North Dakota - update through January 2017

This interactive presentation contains the latest oil & gas production data from all 12224 horizontal wells in North Dakota since 2005, through January 2017.

After the severe drop in December, oil production in North Dakota rose again in January, by 38 kbo/d to 980 kbo/d.

As the 2nd overview (“Well quality”) shows, the wells that started in 2016 were again better,  on average, than earlier wells. Their number was however far smaller; less than half compared with 2015 (736 vs. 1521).

In the “Well status” tab you’ll see that in January 62 new wells started production, versus 82 in December.

The final overview shows that apart from Whiting, the other 4 major operators all increased production in January. Since early 2016, EOG has increased its oil production by about 50%. This was mostly by completing existing DUCs, as not many new wells were drilled.

The new ‘Advanced Insights’ presentation is displayed below:



This “Ultimate recovery” overview shows how all these horizontal wells are heading towards their ultimate oil or gas recovery.

This plot also reveals the increases in initial recovery in recent year, and that trend has continued in 2016.

But it does appear that these initial gains are not extended further after 1-2 years on production. Also, looking at the wells from 2012-2014, some of these gains have been returned, compared with the 2010-2011 vintages. It will be interesting to see whether the 2015 and 2016 wells can avoid such fate.

If you switch to gas, you can see a much more remarkable improvement in the last 2 years. This has led to an increase of gas production of about 50%, relative to oil production.

Early next week, I plan an update on the Permian, if by then the New Mexico production numbers for December are available.

For this presentation, I used data gathered from the following sources:

  • DMR of North Dakota. These presentations only show the production from horizontal wells; a small amount (about 30 kbo/d)  is produced from conventional vertical wells.



The above presentation has many interactive features:

  • You can click through the blocks on the top to see the slides.
  • Each slide has filters that can be set, e.g. to select individual or groups of operators. You can first click “all” to deselect all items. You have to click the “apply” button at the bottom to enforce the changes. After that, click anywhere on the presentation.
  • Tooltips are shown by just hovering the mouse over parts of the presentation.
  • You can move the map around, and zoom in/out.
  • By clicking on the legend you can highlight selected items.
  • Note that filters have to be set for each tab separately.
  • The operator who currently owns the well is designated by “operator (current)”. The operator who operated a well in a past month is designated by “operator (actual)”. This distinction is useful when the ownership of a well changed over time.
  • If you have any questions on how to use the interactivity, or how to analyze specific questions, please don’t hesitate to ask.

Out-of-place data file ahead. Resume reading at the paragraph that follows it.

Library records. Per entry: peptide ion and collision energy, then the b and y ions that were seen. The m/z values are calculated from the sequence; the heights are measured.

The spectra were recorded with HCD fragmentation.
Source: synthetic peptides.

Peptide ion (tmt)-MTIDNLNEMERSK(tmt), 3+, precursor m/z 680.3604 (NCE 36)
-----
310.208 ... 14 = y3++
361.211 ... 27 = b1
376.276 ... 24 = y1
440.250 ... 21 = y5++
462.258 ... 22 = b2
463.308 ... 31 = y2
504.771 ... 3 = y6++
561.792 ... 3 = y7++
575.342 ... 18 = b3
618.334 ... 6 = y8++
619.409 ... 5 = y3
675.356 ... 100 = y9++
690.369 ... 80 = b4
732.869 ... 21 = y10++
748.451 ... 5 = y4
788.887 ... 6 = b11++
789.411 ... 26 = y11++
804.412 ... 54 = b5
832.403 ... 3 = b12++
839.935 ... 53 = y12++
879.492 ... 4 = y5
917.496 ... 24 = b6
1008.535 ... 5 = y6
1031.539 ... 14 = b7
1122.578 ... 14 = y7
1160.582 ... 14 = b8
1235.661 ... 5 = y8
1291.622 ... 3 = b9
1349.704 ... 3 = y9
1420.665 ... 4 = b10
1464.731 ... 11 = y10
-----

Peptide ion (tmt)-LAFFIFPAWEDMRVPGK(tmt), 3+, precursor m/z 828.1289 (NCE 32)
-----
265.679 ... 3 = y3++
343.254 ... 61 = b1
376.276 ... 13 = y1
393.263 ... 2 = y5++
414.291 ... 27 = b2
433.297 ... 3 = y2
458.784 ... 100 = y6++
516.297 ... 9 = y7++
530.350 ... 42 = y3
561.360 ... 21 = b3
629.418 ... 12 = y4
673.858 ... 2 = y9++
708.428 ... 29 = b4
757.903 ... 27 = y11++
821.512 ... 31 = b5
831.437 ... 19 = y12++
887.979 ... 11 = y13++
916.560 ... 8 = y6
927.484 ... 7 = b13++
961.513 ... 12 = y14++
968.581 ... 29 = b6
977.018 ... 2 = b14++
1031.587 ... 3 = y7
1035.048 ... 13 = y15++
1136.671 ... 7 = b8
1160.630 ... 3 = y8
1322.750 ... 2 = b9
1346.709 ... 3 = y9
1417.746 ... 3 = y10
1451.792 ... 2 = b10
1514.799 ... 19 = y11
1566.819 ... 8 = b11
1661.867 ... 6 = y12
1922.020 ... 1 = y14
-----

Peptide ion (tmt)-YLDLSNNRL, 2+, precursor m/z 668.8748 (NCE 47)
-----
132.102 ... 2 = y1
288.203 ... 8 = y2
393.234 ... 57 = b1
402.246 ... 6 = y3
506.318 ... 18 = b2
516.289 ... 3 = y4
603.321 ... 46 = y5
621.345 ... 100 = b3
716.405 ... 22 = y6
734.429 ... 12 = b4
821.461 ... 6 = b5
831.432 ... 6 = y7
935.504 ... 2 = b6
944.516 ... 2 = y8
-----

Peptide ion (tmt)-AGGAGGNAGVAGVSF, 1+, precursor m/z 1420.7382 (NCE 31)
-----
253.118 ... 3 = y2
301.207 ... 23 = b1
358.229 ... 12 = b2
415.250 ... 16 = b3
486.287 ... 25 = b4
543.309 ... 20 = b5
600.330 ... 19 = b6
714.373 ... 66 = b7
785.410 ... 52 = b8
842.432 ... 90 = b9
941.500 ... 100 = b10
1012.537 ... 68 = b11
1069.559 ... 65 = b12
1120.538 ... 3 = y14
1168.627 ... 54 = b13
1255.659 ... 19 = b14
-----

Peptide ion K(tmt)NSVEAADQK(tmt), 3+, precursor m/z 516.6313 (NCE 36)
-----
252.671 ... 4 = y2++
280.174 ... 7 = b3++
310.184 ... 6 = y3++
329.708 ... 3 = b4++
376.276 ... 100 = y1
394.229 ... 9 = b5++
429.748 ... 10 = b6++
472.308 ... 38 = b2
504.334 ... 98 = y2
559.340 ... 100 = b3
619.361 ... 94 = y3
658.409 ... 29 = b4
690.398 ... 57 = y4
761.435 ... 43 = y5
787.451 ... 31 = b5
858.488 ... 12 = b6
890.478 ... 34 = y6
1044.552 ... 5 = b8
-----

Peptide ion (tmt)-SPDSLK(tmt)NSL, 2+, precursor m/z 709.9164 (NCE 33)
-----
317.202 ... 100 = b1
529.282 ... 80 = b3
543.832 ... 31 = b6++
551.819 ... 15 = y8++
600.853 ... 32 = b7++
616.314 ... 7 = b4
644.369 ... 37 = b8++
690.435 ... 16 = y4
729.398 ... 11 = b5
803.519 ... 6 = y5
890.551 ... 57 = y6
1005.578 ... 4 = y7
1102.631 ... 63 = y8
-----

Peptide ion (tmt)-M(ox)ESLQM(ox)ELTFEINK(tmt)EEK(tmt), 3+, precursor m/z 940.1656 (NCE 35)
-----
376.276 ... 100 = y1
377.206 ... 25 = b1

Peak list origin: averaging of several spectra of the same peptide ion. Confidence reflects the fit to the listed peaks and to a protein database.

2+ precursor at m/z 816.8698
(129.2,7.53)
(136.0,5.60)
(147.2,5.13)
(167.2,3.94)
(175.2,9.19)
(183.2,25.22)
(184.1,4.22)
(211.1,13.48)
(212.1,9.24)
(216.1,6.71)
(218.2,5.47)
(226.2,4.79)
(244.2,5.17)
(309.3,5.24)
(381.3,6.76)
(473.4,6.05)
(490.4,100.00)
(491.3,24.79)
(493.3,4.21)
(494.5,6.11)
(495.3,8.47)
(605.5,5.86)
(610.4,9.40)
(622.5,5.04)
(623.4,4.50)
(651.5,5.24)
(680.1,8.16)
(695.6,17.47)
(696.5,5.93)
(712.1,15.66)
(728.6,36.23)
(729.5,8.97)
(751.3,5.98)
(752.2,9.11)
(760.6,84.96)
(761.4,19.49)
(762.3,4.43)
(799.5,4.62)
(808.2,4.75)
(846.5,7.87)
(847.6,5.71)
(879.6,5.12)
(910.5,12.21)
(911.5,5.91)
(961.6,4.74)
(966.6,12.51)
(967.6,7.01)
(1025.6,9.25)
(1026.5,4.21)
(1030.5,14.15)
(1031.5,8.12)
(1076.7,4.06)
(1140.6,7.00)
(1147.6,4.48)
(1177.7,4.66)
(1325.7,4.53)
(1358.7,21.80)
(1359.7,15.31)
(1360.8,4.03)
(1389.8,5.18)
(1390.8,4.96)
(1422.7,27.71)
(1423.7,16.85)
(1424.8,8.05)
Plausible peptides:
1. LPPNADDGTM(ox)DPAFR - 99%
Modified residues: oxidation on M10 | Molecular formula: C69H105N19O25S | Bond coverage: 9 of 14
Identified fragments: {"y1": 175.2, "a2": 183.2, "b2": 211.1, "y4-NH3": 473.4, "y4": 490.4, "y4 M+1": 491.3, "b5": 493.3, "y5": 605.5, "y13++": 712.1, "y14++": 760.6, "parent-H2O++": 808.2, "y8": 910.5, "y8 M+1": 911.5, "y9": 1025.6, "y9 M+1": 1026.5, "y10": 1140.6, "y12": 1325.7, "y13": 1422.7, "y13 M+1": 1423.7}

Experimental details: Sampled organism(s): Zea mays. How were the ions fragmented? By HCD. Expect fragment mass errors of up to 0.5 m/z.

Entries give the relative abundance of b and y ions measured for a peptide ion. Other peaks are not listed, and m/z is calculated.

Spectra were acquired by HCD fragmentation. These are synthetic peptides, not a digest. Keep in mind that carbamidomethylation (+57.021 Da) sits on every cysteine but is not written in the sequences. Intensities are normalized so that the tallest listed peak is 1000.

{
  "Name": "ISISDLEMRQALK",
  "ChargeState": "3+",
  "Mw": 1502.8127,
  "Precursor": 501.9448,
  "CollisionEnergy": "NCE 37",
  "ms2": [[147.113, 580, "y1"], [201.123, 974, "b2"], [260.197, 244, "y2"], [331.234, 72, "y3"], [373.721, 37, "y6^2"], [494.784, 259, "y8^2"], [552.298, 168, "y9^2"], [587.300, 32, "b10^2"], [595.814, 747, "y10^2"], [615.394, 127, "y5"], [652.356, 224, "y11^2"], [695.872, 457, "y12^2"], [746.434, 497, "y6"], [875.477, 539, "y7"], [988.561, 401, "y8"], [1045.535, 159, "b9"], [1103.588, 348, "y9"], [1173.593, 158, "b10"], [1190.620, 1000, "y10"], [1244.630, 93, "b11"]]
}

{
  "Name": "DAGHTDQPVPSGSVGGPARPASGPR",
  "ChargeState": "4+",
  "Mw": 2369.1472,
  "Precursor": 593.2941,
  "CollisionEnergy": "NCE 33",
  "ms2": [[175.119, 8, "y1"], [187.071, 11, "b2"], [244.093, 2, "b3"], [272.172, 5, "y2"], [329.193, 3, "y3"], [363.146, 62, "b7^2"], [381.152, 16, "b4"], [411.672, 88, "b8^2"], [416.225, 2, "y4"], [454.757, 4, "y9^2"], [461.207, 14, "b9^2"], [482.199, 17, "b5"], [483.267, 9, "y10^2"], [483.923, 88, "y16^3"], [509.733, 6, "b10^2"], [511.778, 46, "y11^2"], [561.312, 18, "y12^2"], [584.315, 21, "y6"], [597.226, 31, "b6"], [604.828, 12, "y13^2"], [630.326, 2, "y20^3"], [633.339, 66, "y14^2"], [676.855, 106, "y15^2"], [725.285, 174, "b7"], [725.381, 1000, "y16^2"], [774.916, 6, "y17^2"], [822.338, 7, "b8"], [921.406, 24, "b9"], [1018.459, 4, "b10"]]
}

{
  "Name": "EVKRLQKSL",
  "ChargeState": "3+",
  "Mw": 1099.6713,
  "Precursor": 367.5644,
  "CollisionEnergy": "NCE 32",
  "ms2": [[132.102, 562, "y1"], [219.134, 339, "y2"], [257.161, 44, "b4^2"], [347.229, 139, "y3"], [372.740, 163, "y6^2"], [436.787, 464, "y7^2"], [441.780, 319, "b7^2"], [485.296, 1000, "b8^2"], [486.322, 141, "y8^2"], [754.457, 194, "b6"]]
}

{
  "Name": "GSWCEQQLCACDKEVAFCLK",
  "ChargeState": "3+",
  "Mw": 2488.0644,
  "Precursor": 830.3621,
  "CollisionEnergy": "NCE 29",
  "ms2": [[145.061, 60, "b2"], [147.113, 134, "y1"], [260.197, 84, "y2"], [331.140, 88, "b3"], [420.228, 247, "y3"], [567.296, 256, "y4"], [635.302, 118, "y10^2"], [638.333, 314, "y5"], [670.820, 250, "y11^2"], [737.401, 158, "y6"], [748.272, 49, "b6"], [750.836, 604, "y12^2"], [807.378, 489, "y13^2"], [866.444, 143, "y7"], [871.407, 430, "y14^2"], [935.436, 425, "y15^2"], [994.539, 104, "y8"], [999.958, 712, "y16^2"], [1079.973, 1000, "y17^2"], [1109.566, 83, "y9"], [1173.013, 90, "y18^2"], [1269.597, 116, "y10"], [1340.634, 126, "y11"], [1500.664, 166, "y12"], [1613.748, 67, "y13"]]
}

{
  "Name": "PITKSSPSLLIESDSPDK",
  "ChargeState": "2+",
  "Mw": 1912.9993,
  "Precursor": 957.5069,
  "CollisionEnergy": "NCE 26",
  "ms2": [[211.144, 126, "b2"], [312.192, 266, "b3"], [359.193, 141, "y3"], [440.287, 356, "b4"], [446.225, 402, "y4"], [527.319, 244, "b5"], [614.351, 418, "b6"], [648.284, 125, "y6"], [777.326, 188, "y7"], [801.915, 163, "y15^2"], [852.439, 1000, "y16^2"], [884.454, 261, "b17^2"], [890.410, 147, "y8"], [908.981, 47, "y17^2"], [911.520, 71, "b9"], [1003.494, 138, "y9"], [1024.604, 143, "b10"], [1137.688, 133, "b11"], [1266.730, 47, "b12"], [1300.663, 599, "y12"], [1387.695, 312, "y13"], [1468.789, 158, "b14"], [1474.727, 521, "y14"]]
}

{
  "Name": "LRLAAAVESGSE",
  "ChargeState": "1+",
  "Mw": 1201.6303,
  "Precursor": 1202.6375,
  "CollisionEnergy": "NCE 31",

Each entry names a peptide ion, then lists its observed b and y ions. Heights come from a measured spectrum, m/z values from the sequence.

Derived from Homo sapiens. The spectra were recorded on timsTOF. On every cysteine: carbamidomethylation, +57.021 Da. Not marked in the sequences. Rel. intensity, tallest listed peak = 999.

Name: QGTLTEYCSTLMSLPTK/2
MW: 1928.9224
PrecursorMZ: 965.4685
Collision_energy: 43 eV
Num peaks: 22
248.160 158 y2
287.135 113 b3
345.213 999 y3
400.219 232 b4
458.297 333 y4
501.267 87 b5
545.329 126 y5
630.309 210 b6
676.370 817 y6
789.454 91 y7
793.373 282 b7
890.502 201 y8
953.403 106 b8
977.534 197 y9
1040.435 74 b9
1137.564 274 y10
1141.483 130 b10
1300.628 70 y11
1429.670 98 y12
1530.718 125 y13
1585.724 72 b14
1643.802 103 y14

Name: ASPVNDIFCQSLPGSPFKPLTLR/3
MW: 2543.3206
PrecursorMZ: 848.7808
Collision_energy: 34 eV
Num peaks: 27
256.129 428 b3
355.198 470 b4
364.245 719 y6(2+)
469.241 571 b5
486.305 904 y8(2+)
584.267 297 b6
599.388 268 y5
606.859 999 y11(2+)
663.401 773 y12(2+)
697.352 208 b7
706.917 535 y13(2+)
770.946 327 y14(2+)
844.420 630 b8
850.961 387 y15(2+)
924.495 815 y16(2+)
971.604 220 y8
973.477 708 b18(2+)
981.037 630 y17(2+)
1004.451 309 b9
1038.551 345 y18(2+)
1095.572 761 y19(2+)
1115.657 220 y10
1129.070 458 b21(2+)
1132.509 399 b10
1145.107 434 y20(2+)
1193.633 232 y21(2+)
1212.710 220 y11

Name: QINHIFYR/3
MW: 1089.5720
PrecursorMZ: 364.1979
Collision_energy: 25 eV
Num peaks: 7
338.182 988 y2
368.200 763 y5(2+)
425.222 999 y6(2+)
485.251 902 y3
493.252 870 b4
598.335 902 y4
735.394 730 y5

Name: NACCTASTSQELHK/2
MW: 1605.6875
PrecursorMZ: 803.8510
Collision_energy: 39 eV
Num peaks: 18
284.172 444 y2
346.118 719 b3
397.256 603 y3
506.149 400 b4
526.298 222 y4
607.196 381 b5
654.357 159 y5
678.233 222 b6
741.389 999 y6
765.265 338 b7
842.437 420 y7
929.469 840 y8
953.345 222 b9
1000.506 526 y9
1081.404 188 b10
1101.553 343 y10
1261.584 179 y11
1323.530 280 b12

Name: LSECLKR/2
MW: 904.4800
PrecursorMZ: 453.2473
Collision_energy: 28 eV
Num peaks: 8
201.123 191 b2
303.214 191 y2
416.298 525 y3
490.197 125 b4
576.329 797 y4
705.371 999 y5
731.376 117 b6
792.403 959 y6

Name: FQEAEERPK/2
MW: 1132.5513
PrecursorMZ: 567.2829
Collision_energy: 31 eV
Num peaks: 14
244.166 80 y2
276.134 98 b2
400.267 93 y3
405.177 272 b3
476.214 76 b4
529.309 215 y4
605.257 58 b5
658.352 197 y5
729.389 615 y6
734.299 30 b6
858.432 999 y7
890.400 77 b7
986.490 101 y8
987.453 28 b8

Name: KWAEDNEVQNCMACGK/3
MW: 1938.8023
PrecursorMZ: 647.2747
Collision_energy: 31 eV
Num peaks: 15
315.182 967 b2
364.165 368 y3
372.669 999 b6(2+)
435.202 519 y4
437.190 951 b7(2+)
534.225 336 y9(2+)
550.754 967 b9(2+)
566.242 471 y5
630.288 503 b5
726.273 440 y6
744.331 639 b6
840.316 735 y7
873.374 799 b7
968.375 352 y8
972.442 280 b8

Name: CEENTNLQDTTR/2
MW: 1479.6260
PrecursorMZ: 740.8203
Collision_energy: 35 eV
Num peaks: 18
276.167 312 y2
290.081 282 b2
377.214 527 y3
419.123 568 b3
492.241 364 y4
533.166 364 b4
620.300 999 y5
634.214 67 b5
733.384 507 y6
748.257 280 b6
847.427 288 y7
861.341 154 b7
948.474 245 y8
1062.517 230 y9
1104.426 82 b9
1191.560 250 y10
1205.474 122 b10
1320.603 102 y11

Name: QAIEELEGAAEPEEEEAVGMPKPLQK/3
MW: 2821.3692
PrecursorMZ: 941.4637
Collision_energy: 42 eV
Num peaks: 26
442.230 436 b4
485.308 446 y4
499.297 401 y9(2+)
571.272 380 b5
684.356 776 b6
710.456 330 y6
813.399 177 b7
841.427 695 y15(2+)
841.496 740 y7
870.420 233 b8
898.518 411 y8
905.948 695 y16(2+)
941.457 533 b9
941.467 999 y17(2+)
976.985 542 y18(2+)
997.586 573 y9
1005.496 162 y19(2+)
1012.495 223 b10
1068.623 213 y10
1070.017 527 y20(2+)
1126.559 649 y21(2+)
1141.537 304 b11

• RG30 says:

    This is a great site. For the production listed in the first flow is that per well or do you have to divide by the number of wells that are shown? I’m trying to see if there is significant variance between producers IP rates and cumulative production. Also do you now or will you in the future make any adjustment for lateral length and amount of proppant.

  • Enno says:


    That’s nice to hear, thank you.

    If you see a production profile in one of the overviews, it is always the average based on all wells in the selection.

    I think the Ultimate Recovery overview is very suitable to get an impression of the relationship between initial production (at least based on the first several months), and a likely range of UR, for different operators/basins. The last tab of the latest Projection post ( may also be useful for this (e.g. how much of the EUR is produced in the first year)

    I’m also interested in developments in lateral lengths, and frac sizes. I suspect that these can explain quite a bit of the changes that we’re seeing in well productivity in some of the basins. So far I haven’t found high quality public data on this though, apart from what FracFocus reports.

    So, yes, I do hope I can show more on this in the future, but data availability is holding this back for the moment.

  • Alex says:

    Hello Enno,

    thank you for your very useful website and the tools provided.

    I have a question concerning the “Well quality” tab and averaging in general:

    When you calculate the average production of oil in a certain month, do you divide by the number of all wells which started production (in a certain year) initially or do you only consider those wells which are still working at that specific month?

    Thank you,

    1. Enno says:

      Thank you for your feedback Alex.

      To your question: the software automatically averages, based on the selection that you make. For example, if you group the wells by the year in which they started, each point on the graphs is automatically calculated by averaging the daily output of all the wells that started in the related year, and that have reached that particular month on production.

      The number of wells at each point is given by tooltips, and is also graphically shown by the thickness of the line at that spot. Because the wells that started early in a particular year have more “months on production” under their belt, you always see in this case that the curves become thinner at the tail, and the tooltips will show that fewer wells are included. You will not see this effect if you group the wells by the month in which they started.

      I do not exclude wells that have reached a certain point in life or status, e.g. inactive or plugged. Doing so would introduce a survivorship bias.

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